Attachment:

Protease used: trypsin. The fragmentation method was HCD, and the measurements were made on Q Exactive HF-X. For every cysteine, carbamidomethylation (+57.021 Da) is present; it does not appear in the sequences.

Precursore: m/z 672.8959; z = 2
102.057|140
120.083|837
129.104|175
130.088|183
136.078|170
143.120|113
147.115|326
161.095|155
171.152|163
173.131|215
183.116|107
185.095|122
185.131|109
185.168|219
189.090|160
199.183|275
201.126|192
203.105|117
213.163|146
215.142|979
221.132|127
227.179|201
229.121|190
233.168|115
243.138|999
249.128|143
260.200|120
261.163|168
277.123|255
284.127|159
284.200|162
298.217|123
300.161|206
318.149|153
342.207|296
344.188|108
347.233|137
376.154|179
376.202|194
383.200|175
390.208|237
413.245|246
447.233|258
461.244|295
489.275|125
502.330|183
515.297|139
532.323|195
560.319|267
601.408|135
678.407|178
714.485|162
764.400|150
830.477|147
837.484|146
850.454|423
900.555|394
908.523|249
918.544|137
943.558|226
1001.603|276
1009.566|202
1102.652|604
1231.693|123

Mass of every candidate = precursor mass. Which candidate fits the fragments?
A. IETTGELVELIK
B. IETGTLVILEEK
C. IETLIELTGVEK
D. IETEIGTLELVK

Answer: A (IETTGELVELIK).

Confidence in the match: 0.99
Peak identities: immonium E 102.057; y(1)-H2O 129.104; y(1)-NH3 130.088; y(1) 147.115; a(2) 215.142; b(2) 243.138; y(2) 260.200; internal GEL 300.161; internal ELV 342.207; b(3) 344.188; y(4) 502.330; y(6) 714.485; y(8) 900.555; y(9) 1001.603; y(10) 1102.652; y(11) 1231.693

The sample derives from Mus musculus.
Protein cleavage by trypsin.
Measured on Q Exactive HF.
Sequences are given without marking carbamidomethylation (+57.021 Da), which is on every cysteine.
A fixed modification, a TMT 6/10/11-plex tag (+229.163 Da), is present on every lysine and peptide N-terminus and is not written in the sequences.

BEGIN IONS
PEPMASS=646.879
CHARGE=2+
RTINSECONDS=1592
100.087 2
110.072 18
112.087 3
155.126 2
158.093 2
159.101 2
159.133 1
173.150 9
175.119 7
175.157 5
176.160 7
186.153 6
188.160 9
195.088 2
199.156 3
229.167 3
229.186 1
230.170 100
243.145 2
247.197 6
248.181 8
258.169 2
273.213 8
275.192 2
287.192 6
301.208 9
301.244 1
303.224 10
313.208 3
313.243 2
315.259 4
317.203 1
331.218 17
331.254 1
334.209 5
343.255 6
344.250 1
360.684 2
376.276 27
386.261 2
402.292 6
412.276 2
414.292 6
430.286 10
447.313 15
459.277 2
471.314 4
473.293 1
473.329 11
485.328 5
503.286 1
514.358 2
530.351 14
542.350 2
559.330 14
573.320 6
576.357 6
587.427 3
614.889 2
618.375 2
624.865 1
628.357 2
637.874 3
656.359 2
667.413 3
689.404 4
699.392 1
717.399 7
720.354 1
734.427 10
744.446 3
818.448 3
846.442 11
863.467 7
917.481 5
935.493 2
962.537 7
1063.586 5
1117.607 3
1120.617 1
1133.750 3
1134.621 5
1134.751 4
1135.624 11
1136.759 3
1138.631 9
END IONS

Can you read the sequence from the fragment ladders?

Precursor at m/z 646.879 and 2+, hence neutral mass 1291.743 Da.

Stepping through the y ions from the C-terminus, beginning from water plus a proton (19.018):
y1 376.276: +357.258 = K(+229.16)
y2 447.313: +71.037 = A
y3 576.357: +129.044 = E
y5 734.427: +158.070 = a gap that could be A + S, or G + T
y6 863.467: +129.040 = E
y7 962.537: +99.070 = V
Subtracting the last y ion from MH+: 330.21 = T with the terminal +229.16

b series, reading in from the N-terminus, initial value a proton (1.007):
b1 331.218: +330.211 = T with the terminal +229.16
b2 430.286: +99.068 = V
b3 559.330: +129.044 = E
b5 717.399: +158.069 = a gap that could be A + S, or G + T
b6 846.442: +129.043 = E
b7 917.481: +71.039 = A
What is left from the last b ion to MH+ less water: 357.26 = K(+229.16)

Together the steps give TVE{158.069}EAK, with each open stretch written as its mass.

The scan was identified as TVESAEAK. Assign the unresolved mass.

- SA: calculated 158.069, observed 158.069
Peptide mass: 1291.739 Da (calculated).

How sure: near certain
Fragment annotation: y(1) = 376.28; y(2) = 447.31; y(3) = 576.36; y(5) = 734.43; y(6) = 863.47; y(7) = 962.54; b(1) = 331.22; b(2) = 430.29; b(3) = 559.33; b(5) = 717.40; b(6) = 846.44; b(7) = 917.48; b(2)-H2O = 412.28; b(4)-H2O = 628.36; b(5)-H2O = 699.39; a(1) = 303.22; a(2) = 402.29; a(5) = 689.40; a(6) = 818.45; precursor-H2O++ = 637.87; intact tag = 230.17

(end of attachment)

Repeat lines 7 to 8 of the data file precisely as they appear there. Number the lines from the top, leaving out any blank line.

136.078|170
143.120|113